|Subj:||30 Billion Earths? New Estimate of Exoplanets in Our Galaxy|
|Date:||1/31/02 5:42:31 AM Pacific Standard Time|
January 29 09:07 AM EST
30 Billion Earths? New Estimate of Exoplanets in Our Galaxy
By Robert Roy Britt
Senior Science Writer, SPACE.com
Chances are you haven't spent a whole lot of time wondering
how many Jupiter-like planets exist in our galaxy. But
Charley Lineweaver has, because it bears on a more important
question: How many potentially habitable planets are there?
New calculations by Lineweaver and Daniel Grether, both of
the University of New South Wales in Australia, provide an
encouraging answer to this question. The researchers expect
a flood of Jupiters will be found, perhaps 50 percent more
than currently expected.
Each such discovery would be significant in the hunt for
planets that could harbor life.
Why? Because much of the evolution of our own solar system,
including the formation of Earth, was orchestrated or
affected by Jupiter, the largest planet with by far the bulk
of the solar system's mass, excepting the Sun, of course.
"Our solar system is Jupiter and a bunch of junk," as
Lineweaver puts it.
When Jupiter developed, it simply bullied other objects into
position or out of existence. Then the mighty gas giant
became Earth's protector.
Though the fledgling Earth was pummeled by asteroids and
comets, making it difficult for life to take hold, it could
have been much worse. Jupiter shielded Earth from an even
heavier bombardment of debris that made its way from the
outskirts of the new system toward its central star.
That protective role continues. In 1994, Jupiter used its
immense gravity to lure comet Shoemaker-Levy into a death
plunge. Had the comet hit Earth, it would have sterilized
much or all of the planet.
For now, no one knows whether our solar system represents a
common method of formation and evolution. In fact,
discoveries over the past six years seem to indicate
otherwise. Most of the roughly 80 planets discovered outside
our solar system are much more massive than Jupiter. They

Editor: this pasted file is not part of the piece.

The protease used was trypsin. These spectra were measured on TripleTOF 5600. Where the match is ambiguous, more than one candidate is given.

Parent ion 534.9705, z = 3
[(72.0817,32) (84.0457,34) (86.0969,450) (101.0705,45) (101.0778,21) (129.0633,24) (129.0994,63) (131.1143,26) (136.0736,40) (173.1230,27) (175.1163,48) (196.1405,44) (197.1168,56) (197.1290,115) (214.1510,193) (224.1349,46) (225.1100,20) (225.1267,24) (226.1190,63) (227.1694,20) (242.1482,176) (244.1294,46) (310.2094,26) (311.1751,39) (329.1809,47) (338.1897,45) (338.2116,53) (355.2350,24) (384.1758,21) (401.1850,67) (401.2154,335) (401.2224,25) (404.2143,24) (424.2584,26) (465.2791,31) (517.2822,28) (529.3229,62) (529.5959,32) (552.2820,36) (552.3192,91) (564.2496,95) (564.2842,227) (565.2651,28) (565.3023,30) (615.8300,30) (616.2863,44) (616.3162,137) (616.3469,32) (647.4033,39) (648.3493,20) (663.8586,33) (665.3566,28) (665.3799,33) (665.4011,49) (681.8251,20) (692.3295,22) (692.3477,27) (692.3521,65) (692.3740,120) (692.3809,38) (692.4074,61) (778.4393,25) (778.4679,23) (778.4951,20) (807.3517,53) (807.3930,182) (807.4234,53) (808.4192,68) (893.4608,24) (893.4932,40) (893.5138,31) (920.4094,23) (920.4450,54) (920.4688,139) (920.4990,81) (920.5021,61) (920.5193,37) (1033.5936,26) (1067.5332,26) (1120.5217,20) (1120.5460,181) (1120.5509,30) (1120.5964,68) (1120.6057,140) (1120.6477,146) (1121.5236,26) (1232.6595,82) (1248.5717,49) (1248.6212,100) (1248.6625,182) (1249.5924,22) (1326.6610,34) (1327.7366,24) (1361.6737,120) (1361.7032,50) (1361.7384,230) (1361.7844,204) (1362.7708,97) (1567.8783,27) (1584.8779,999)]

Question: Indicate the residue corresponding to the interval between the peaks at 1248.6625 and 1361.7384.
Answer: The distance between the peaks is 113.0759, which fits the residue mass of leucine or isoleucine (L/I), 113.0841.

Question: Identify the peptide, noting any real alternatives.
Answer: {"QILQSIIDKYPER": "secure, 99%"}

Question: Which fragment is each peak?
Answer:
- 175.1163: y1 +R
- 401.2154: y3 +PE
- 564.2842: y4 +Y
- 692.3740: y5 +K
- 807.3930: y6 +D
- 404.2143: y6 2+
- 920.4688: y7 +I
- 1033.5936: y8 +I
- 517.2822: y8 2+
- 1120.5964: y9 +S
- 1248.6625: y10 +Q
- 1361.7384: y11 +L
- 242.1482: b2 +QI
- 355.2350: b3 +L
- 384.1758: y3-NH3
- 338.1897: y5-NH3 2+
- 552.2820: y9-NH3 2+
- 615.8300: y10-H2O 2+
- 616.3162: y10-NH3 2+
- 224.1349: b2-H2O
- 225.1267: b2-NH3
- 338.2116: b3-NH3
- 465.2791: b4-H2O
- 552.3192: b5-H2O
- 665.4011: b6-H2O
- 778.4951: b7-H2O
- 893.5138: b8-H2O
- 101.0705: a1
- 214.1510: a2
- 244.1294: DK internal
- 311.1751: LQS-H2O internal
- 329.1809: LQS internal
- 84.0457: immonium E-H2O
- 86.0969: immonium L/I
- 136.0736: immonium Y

also orbit perilously close to their host stars, locations
that would likely prevent rocky planets from forming in
so-called habitable orbits.
But experts attribute these findings to the limitations of
technology. Smaller planets in more comfortable orbits
around other stars simply can't be detected. Yet.
How many Jupiters?
All this in mind, Lineweaver and Grether worked out some new
calculations for the prevalence of planets that are about
Jupiter's size at about the same distance from their host
stars. The calculations are based on some of the most recent
extrasolar planet discoveries, in which ever-smaller objects
are being detected at ever-greater distances from their host
So how many Jupiters are out there orbiting Sun-like stars
in the Milky Way Galaxy?
"At least a billion, but probably more like 30 billion,"
Lineweaver told SPACE.com.
And the math behind that?
"There are about 300 billion stars in our galaxy. About 10
percent (or 30 billion) are roughly Sun-like," he explained.
"At least 5 percent (1.5 billion) but possibly as many as 90
percent or 100 percent (about 30 billion) of these have
These estimates would vary based on exactly what you call
Jupiter-like or Sun-like, Lineweaver said.
What about Earths?
The calculations, which are part of a paper that has been
submitted to the journal Astrobiology, don't bear directly
on worlds like our own. But with what's known of planet
formation, some speculation is possible.
"A reasonable guess is the same number of Earths as
Jupiters," Lineweaver said.
That, however, depends heavily on how one defines
Earth-like. If one includes rocky planets in general, like
Mercury, Venus and Mars, "then they are probably more common
than Jupiters," he said. If, however, you mean rocky planets
with liquid water at the surface, "then we really can't
answer that very well. They may be as common as Jupiters, or
they may be much less common."
Alan Boss, an expert in planetary system formation at the
Carnegie Institution of Washington, said the new
calculations for Jovian twins seem reasonable. Trying then
to estimate the number of Earth-like planets requires "a
leap of faith, but one which appears to be plausible," he
"As the veil covering the unseen portions of discovery space
is lowered in the next decade, I expect we will find that
Jupiter-like planets are commonplace," said Boss, who was
not involved in the new study. "Whether or not that also
means Earth-like planets are common can only be proven by
NASA's Kepler mission."
Kepler, recently approved to launch in 2006, will monitor
100,000 stars for telltale dips in light indicating an
Earth-sized planet in an Earth-like orbit has crossed in
front of the star. While it would not take photographs,
Kepler could provide the first census of planets that have
the potential to support life.